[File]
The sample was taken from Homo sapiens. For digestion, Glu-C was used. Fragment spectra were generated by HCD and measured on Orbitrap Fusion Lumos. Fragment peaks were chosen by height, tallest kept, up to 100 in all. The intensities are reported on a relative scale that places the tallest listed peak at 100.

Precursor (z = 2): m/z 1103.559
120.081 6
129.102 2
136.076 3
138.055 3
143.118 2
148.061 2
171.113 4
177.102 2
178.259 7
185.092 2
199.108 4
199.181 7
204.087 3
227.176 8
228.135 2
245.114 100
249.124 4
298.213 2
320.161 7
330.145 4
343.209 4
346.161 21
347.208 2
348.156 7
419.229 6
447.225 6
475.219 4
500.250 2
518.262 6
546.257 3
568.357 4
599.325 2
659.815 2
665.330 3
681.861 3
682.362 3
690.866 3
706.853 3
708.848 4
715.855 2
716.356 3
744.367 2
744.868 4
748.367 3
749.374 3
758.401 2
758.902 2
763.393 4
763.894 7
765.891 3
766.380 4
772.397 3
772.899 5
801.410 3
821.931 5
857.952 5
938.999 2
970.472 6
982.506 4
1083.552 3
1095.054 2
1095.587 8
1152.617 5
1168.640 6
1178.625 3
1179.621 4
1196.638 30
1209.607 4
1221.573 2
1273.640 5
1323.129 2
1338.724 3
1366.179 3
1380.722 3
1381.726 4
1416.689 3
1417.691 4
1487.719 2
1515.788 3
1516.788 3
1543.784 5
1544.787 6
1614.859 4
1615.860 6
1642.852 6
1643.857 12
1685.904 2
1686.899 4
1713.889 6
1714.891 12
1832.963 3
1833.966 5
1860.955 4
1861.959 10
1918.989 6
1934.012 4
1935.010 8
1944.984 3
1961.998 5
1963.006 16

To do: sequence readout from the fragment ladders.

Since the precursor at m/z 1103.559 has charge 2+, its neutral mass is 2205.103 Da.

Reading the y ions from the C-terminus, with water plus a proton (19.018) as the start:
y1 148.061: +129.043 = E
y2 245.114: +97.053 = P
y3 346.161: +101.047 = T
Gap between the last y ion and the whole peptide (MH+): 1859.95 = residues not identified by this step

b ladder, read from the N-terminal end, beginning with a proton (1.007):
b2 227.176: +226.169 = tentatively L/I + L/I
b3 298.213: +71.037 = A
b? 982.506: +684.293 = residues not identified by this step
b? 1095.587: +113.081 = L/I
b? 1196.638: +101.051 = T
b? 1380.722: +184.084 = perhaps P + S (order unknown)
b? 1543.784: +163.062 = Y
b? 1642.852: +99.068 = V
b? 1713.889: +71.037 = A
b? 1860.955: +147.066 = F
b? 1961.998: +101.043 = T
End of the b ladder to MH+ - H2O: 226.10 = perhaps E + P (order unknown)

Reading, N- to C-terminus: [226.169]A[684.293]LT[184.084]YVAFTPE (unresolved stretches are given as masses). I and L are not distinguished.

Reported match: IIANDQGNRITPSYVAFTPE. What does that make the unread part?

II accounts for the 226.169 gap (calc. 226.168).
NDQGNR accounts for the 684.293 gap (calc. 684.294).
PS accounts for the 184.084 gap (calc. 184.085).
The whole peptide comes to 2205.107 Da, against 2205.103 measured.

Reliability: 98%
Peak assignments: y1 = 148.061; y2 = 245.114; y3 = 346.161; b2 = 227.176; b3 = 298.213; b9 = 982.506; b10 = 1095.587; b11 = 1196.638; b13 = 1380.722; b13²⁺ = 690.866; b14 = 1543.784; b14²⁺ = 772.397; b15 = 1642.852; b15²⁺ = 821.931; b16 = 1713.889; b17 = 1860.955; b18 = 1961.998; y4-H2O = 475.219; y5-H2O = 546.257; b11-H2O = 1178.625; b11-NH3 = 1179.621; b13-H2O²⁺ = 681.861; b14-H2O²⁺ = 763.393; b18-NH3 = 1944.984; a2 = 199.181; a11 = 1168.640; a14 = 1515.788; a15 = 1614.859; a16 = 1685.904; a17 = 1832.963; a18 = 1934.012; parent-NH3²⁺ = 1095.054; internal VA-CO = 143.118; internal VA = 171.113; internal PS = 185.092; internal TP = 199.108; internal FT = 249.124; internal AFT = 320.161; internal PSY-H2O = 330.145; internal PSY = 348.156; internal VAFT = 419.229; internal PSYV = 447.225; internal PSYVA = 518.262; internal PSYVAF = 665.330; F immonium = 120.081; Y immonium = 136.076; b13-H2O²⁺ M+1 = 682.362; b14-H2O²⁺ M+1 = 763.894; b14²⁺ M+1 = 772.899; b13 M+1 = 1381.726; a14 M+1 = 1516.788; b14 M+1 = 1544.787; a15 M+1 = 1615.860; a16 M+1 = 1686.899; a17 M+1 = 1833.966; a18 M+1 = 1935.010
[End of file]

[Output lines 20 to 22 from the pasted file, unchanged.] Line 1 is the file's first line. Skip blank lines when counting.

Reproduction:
298.213 2
320.161 7
330.145 4